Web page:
Why New Smyrna Beach?
One good reason to choose New Smyrna Beach is that Orlando sucks. Ok, that’s perhaps a little harsh, I take it back. It’s just not for me and I apologize if you love Orlando. Nothing there for yours truly, except perhaps Gatorland! Mickey Mouse and Harry Potter, I don’t need you!
So what else to do in central and mid-Florida? Well, you could go and visit New Smyrna Beach, or NSB as it is called here. Sleepy, cute, quaint, friendly, young vibe and not over-run by tourists. This translates into a calm pace of life, and reasonable prices for your food, drinks and other entertainment.
New Smyrna Beach is not only a surfer’s paradise, but also happens to be the ‘Shark Bite Capital Of The World’. Apparently, ‘in 2007 Volusia County had more confirmed shark bites than any other region in the world. Experts from the University have referred to the county as having the “dubious distinction as the world’s shark bite capital”. The trend continued in 2008, during which time the town broke its own record, with 24 shark bites’ (Wikipedia).
New Smyrna Beach has a population of under 23000 inhabitants (2012 census), so be prepared to bump into the same people again and again. It’s ok, they are friendly and don’t bite here, unlike the sharks apparently.
If you’re into watersports, even better! For starters, there’s the huge (hard, compacted sand) beach to drive your car onto. I made the mistake to ask: why? The answer came promptly: ‘so you don’t have to carry all your sh*t so far’. Aaah, ok!
Yes, that does make sense, especially since most people’s ‘sh*t’ here seems to include: beach chairs, umbrellas, coolers, surf boards and miscellaneous other beach entertainment paraphernalia. They take the ‘day at the beach’ seriously here! It was definitely the first time I saw a highway-type scenario on a beach, with speed limits and traffic signs. It was also the first time I got told to get out of the traffic lane – on a beach. Ooops! Watch where you are walking!
Fret not, the beach and water are relatively safe. I was told the sharks are more likely to hang around the inlet, north of the beach, where the surfers do their thing. Watch them surfing here:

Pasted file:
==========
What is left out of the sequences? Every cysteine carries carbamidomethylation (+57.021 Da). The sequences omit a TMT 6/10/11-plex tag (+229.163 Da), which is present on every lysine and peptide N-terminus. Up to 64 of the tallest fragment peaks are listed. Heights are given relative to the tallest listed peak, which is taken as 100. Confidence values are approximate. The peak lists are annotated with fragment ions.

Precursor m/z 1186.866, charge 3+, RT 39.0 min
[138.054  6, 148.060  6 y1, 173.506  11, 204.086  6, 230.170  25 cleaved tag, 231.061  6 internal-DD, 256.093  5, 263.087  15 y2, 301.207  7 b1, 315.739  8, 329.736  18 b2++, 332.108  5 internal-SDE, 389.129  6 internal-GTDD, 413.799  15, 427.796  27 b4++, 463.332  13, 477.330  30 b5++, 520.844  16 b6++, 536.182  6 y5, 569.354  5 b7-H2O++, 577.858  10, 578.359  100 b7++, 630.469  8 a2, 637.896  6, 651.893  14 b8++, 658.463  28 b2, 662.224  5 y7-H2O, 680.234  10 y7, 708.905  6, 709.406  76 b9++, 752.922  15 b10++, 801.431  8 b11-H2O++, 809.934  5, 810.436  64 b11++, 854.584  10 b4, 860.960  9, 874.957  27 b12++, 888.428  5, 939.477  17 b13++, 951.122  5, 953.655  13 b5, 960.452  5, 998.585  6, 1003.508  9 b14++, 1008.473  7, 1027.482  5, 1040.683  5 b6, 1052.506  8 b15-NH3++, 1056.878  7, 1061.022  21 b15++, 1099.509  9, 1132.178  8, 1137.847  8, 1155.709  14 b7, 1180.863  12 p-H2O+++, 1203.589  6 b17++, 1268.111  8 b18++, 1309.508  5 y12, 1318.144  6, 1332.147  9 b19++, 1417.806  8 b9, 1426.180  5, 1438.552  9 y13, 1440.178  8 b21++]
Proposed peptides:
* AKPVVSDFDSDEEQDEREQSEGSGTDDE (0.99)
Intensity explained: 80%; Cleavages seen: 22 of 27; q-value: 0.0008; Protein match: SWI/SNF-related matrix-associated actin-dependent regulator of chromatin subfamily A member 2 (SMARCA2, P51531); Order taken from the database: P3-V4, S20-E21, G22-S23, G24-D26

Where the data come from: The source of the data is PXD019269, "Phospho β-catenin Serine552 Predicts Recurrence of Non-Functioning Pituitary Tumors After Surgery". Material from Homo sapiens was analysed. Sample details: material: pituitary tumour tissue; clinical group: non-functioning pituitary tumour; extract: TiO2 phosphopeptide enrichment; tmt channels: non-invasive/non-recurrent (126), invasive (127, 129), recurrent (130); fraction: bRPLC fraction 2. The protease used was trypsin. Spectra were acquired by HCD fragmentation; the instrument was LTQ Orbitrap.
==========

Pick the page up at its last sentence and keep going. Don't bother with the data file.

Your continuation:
There is also the intracoastal bay on the west side of the town, perfect for all those water outdoor pursuits such as fishing, boating and kayaking. It’s an outdoor’s person’s paradise up there, with as yet relatively little development compared to built-up South Florida.
When you get down to it, there isn’t much more than beach, watersports and drinking/eating here. For anything else, head inland where you have a variety of options. For example, you can head to one of the famous fresh water springs in the area, such as Wekiwa near Apopka, not far from Orlando. There are many miles of great kayaking and canoeing to be had here, and the wildlife is easily spotted, be it birds, turtles or alligators.
We decided to head for Blue Springs, still in Volusia County, but west of Orange City. On their website it reads:
‘Blue Spring State Park covers more than 2,600 acres, including the largest spring on the St. Johns River. Blue Spring is a designated Manatee Refuge and the winter home to a growing population of West Indian Manatees.
For centuries, the spring area was home to Native Americans. In 1766 it was visited by Colonial American botanist John Bartram, but it was not until 1856 that it was settled by Louis Thursby and his family. The Thursby house, built in 1872, remains standing. The spring´s crystal clear, 73 degree water can be enjoyed by swimmers, snorkelers, and certified scuba divers with a partner. The river is popular for fishing, canoeing, and boating.’
We did not have time for a boat tour on the St John’s river, but I have been told that they are well worth going on.
Sadly, it was a rainy afternoon when we were there, but it was still a magical experience. Maybe the rain and thunderstorms that had been passing through made it even more atmospheric?
The air was so beautiful and clean-smelling and the trees were lush, with Spanish Moss draped all over them. The water looked amazingly clear and turquoise, and it was possible to spot some large fish in there (Gar mostly). Unfortunately, with it not being Manatee season, we did not see any Manatees, but it was still so worth the visit. One word of warning perhaps: it was pretty crowded on a Sunday afternoon. If I did it again, I would pick a weekday for sure, as I love to explore those beautiful places in my own time and in peace and quiet.
Oh, and if you are in the area and are driving around aimlessly, do make a little detour into DeLand, the county seat of Volusia County, even if it is just a quick drive through. Downtown DeLand’s main street, Woodland Boulevard, is very interesting and noted for its many historic buildings from the late 1800’s and early 1900’s. Very charming!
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